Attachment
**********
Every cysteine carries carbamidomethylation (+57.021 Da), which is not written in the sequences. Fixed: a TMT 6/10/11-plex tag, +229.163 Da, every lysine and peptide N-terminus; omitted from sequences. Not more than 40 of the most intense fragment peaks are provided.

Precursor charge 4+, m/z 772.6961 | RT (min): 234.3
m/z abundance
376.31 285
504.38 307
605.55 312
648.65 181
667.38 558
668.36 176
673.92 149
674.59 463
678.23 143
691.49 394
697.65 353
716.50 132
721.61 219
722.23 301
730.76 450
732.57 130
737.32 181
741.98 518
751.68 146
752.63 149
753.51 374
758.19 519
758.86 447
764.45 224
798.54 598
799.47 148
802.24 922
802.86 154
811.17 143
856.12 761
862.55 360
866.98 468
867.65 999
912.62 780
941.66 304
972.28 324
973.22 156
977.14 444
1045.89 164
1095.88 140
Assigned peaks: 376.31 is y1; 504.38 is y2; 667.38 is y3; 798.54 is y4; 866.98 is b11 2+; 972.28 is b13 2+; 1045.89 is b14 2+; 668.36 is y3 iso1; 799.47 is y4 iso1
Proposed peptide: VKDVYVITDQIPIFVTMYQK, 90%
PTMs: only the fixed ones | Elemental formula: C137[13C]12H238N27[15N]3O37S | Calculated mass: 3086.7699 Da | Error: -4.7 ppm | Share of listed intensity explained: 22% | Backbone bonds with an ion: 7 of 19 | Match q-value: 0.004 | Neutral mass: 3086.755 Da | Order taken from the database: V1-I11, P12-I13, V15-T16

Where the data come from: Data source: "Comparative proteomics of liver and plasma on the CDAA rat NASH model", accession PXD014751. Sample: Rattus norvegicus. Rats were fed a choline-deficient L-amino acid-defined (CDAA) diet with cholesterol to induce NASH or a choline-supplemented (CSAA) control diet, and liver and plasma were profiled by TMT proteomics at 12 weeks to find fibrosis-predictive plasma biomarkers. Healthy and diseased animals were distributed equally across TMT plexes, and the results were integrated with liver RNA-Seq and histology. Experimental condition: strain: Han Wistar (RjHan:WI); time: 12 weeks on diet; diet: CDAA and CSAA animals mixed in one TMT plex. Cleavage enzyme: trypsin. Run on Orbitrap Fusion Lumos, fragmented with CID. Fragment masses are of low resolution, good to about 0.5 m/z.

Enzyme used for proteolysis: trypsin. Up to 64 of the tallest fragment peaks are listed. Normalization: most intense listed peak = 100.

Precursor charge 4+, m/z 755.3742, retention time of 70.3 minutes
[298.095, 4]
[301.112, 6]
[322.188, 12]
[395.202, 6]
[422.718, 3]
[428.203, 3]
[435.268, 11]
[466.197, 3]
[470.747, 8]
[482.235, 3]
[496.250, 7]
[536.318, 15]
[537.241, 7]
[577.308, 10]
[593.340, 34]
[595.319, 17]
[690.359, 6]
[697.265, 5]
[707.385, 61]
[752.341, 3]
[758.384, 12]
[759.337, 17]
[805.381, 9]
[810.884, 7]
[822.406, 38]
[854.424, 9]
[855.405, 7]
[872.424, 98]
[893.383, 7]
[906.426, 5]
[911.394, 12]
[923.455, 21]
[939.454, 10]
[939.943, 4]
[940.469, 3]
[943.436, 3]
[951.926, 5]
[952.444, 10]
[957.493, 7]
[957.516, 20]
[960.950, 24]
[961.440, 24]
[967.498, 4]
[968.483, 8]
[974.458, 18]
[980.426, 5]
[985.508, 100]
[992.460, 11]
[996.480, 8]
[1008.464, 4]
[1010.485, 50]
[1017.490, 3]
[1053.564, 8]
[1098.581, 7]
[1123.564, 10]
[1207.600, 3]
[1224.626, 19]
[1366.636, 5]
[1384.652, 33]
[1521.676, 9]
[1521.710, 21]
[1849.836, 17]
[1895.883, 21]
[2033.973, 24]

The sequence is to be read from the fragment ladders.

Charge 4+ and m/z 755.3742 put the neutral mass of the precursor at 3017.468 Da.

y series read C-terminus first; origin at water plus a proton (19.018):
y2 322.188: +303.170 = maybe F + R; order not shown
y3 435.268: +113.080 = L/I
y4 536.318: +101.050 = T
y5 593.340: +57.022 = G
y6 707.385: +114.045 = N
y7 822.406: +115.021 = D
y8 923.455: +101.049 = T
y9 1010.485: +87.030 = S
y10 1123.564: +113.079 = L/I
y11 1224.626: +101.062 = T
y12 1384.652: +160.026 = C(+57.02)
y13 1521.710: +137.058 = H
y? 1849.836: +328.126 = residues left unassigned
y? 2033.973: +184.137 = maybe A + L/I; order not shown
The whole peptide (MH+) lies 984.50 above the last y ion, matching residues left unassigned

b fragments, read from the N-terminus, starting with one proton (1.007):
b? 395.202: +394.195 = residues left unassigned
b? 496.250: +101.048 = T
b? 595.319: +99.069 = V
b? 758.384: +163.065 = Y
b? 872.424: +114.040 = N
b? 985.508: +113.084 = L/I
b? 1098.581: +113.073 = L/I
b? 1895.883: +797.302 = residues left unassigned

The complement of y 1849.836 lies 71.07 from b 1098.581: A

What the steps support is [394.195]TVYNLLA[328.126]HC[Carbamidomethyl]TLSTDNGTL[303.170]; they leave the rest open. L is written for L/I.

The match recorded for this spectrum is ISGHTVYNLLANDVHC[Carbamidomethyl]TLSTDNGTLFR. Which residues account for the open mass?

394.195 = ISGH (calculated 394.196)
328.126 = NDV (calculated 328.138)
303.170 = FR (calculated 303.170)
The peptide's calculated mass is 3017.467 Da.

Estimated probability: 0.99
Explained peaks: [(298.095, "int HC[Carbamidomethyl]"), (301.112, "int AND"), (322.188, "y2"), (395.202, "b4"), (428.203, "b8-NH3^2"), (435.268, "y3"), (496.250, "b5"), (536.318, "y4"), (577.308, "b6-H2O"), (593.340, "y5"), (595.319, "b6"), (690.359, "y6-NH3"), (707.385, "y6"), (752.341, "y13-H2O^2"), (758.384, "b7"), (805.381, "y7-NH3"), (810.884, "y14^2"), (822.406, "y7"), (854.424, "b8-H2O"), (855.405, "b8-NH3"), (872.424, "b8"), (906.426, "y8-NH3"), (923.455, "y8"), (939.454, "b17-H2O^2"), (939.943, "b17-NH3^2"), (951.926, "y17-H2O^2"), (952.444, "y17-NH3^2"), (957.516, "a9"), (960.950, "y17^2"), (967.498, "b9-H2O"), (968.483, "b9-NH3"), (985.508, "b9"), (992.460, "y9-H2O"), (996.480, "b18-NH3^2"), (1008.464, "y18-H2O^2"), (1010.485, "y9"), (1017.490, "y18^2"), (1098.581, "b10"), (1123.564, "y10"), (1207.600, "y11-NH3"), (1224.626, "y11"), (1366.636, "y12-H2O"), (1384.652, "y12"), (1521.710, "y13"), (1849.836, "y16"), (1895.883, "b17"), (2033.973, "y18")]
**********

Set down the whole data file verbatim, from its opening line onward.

Every cysteine carries carbamidomethylation (+57.021 Da), which is not written in the sequences. Fixed: a TMT 6/10/11-plex tag, +229.163 Da, every lysine and peptide N-terminus; omitted from sequences. Not more than 40 of the most intense fragment peaks are provided.

Precursor charge 4+, m/z 772.6961 | RT (min): 234.3
m/z abundance
376.31 285
504.38 307
605.55 312
648.65 181
667.38 558
668.36 176
673.92 149
674.59 463
678.23 143
691.49 394
697.65 353
716.50 132
721.61 219
722.23 301
730.76 450
732.57 130
737.32 181
741.98 518
751.68 146
752.63 149
753.51 374
758.19 519
758.86 447
764.45 224
798.54 598
799.47 148
802.24 922
802.86 154
811.17 143
856.12 761
862.55 360
866.98 468
867.65 999
912.62 780
941.66 304
972.28 324
973.22 156
977.14 444
1045.89 164
1095.88 140
Assigned peaks: 376.31 is y1; 504.38 is y2; 667.38 is y3; 798.54 is y4; 866.98 is b11 2+; 972.28 is b13 2+; 1045.89 is b14 2+; 668.36 is y3 iso1; 799.47 is y4 iso1
Proposed peptide: VKDVYVITDQIPIFVTMYQK, 90%
PTMs: only the fixed ones | Elemental formula: C137[13C]12H238N27[15N]3O37S | Calculated mass: 3086.7699 Da | Error: -4.7 ppm | Share of listed intensity explained: 22% | Backbone bonds with an ion: 7 of 19 | Match q-value: 0.004 | Neutral mass: 3086.755 Da | Order taken from the database: V1-I11, P12-I13, V15-T16

Where the data come from: Data source: "Comparative proteomics of liver and plasma on the CDAA rat NASH model", accession PXD014751. Sample: Rattus norvegicus. Rats were fed a choline-deficient L-amino acid-defined (CDAA) diet with cholesterol to induce NASH or a choline-supplemented (CSAA) control diet, and liver and plasma were profiled by TMT proteomics at 12 weeks to find fibrosis-predictive plasma biomarkers. Healthy and diseased animals were distributed equally across TMT plexes, and the results were integrated with liver RNA-Seq and histology. Experimental condition: strain: Han Wistar (RjHan:WI); time: 12 weeks on diet; diet: CDAA and CSAA animals mixed in one TMT plex. Cleavage enzyme: trypsin. Run on Orbitrap Fusion Lumos, fragmented with CID. Fragment masses are of low resolution, good to about 0.5 m/z.

Enzyme used for proteolysis: trypsin. Up to 64 of the tallest fragment peaks are listed. Normalization: most intense listed peak = 100.

Precursor charge 4+, m/z 755.3742, retention time of 70.3 minutes
[298.095, 4]
[301.112, 6]
[322.188, 12]
[395.202, 6]
[422.718, 3]
[428.203, 3]
[435.268, 11]
[466.197, 3]
[470.747, 8]
[482.235, 3]
[496.250, 7]
[536.318, 15]
[537.241, 7]
[577.308, 10]
[593.340, 34]
[595.319, 17]
[690.359, 6]
[697.265, 5]
[707.385, 61]
[752.341, 3]
[758.384, 12]
[759.337, 17]
[805.381, 9]
[810.884, 7]
[822.406, 38]
[854.424, 9]
[855.405, 7]
[872.424, 98]
[893.383, 7]
[906.426, 5]
[911.394, 12]
[923.455, 21]
[939.454, 10]
[939.943, 4]
[940.469, 3]
[943.436, 3]
[951.926, 5]
[952.444, 10]
[957.493, 7]
[957.516, 20]
[960.950, 24]
[961.440, 24]
[967.498, 4]
[968.483, 8]
[974.458, 18]
[980.426, 5]
[985.508, 100]
[992.460, 11]
[996.480, 8]
[1008.464, 4]
[1010.485, 50]
[1017.490, 3]
[1053.564, 8]
[1098.581, 7]
[1123.564, 10]
[1207.600, 3]
[1224.626, 19]
[1366.636, 5]
[1384.652, 33]
[1521.676, 9]
[1521.710, 21]
[1849.836, 17]
[1895.883, 21]
[2033.973, 24]

The sequence is to be read from the fragment ladders.

Charge 4+ and m/z 755.3742 put the neutral mass of the precursor at 3017.468 Da.

y series read C-terminus first; origin at water plus a proton (19.018):
y2 322.188: +303.170 = maybe F + R; order not shown
y3 435.268: +113.080 = L/I
y4 536.318: +101.050 = T
y5 593.340: +57.022 = G
y6 707.385: +114.045 = N
y7 822.406: +115.021 = D
y8 923.455: +101.049 = T
y9 1010.485: +87.030 = S
y10 1123.564: +113.079 = L/I
y11 1224.626: +101.062 = T
y12 1384.652: +160.026 = C(+57.02)
y13 1521.710: +137.058 = H
y? 1849.836: +328.126 = residues left unassigned
y? 2033.973: +184.137 = maybe A + L/I; order not shown
The whole peptide (MH+) lies 984.50 above the last y ion, matching residues left unassigned

b fragments, read from the N-terminus, starting with one proton (1.007):
b? 395.202: +394.195 = residues left unassigned
b? 496.250: +101.048 = T
b? 595.319: +99.069 = V
b? 758.384: +163.065 = Y
b? 872.424: +114.040 = N
b? 985.508: +113.084 = L/I
b? 1098.581: +113.073 = L/I
b? 1895.883: +797.302 = residues left unassigned

The complement of y 1849.836 lies 71.07 from b 1098.581: A

What the steps support is [394.195]TVYNLLA[328.126]HC[Carbamidomethyl]TLSTDNGTL[303.170]; they leave the rest open. L is written for L/I.

The match recorded for this spectrum is ISGHTVYNLLANDVHC[Carbamidomethyl]TLSTDNGTLFR. Which residues account for the open mass?

394.195 = ISGH (calculated 394.196)
328.126 = NDV (calculated 328.138)
303.170 = FR (calculated 303.170)
The peptide's calculated mass is 3017.467 Da.

Estimated probability: 0.99
Explained peaks: [(298.095, "int HC[Carbamidomethyl]"), (301.112, "int AND"), (322.188, "y2"), (395.202, "b4"), (428.203, "b8-NH3^2"), (435.268, "y3"), (496.250, "b5"), (536.318, "y4"), (577.308, "b6-H2O"), (593.340, "y5"), (595.319, "b6"), (690.359, "y6-NH3"), (707.385, "y6"), (752.341, "y13-H2O^2"), (758.384, "b7"), (805.381, "y7-NH3"), (810.884, "y14^2"), (822.406, "y7"), (854.424, "b8-H2O"), (855.405, "b8-NH3"), (872.424, "b8"), (906.426, "y8-NH3"), (923.455, "y8"), (939.454, "b17-H2O^2"), (939.943, "b17-NH3^2"), (951.926, "y17-H2O^2"), (952.444, "y17-NH3^2"), (957.516, "a9"), (960.950, "y17^2"), (967.498, "b9-H2O"), (968.483, "b9-NH3"), (985.508, "b9"), (992.460, "y9-H2O"), (996.480, "b18-NH3^2"), (1008.464, "y18-H2O^2"), (1010.485, "y9"), (1017.490, "y18^2"), (1098.581, "b10"), (1123.564, "y10"), (1207.600, "y11-NH3"), (1224.626, "y11"), (1366.636, "y12-H2O"), (1384.652, "y12"), (1521.710, "y13"), (1849.836, "y16"), (1895.883, "b17"), (2033.973, "y18")]